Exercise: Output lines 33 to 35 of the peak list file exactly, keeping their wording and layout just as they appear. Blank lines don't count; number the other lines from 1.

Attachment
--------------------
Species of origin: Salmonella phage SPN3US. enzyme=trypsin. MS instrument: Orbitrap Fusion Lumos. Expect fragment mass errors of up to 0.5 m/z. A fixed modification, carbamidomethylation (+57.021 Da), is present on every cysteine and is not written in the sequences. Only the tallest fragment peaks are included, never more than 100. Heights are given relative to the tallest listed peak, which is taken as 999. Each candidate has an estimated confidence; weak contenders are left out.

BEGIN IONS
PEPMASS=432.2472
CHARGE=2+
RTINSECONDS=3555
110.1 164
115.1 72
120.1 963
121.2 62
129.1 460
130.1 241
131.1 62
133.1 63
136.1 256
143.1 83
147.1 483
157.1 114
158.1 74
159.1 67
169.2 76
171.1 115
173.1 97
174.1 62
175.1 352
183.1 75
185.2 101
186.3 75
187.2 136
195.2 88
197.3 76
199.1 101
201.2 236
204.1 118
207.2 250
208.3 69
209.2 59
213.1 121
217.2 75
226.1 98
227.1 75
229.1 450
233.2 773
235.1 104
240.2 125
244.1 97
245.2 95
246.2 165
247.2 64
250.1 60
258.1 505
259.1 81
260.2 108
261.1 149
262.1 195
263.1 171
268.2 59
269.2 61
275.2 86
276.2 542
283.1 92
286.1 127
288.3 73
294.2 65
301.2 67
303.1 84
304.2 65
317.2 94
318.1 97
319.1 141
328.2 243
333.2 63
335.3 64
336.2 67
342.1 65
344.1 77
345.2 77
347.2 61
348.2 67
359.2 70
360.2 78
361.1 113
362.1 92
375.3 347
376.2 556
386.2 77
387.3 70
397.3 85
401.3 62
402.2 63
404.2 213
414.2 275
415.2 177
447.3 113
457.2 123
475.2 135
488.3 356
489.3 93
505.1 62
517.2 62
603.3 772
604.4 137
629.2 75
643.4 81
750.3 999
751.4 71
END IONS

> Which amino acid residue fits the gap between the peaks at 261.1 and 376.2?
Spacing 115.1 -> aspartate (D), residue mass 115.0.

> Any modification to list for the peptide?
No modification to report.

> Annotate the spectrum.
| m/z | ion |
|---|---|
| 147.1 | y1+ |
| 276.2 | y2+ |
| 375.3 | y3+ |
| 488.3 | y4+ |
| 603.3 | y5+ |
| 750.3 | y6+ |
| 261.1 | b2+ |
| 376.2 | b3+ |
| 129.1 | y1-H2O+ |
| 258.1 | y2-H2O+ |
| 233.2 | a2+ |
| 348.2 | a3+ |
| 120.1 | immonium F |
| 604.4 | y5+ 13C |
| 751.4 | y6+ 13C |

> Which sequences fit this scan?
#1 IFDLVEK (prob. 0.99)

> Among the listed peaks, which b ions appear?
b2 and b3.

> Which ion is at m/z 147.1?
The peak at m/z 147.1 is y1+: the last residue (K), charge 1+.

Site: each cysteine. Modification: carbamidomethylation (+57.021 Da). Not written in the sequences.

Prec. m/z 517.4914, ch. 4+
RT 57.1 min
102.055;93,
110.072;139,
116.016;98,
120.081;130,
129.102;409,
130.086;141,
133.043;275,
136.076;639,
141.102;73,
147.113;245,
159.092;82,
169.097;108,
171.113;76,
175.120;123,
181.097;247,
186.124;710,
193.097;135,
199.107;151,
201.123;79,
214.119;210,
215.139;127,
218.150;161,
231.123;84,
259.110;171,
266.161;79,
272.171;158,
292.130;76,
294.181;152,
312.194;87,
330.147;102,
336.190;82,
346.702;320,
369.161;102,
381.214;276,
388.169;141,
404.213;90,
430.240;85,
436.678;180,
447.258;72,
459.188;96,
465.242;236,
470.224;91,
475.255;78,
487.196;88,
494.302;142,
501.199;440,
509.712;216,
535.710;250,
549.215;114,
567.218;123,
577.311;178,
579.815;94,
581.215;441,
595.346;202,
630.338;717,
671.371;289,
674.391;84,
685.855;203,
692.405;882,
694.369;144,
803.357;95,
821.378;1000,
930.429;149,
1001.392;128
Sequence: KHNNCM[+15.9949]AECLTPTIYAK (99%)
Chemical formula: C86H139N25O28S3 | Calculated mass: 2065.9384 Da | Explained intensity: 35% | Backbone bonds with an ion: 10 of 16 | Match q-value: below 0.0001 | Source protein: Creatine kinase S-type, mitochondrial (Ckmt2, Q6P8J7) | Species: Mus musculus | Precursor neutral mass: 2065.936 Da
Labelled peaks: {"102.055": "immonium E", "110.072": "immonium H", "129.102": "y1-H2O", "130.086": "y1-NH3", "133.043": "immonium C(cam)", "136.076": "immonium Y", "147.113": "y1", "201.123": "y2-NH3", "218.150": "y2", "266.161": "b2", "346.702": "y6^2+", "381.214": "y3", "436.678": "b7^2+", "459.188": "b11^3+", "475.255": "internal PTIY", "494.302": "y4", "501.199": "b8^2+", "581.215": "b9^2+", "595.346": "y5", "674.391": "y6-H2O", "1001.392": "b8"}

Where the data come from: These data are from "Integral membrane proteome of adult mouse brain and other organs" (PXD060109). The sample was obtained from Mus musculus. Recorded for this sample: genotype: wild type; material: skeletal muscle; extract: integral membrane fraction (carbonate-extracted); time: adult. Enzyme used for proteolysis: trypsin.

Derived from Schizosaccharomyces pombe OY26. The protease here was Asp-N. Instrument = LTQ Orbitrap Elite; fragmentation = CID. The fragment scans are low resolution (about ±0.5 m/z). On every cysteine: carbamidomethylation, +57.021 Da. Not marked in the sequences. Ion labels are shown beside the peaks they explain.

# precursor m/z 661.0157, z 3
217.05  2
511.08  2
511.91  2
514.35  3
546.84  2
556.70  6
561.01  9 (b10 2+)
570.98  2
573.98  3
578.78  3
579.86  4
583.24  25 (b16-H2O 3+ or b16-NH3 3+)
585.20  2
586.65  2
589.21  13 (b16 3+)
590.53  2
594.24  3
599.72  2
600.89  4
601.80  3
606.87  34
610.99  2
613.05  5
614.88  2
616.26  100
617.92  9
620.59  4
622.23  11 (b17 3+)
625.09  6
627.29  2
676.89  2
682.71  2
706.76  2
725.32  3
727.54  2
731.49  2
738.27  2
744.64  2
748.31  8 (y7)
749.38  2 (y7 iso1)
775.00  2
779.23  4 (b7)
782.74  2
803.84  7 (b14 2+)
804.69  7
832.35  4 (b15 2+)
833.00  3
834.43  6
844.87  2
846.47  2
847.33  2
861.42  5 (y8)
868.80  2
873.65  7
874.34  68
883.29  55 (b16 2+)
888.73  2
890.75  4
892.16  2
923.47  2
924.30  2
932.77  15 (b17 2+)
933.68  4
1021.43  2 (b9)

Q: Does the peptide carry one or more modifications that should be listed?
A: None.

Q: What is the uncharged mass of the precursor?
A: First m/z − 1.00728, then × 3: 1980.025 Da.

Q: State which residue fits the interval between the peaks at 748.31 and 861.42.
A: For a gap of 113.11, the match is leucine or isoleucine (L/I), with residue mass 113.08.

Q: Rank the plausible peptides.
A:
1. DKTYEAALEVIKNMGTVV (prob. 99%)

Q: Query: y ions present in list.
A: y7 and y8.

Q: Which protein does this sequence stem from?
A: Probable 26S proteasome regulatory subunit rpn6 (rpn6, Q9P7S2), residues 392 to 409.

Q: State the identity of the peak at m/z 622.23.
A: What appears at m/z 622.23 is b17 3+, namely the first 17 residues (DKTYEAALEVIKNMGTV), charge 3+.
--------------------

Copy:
204.1 118
207.2 250
208.3 69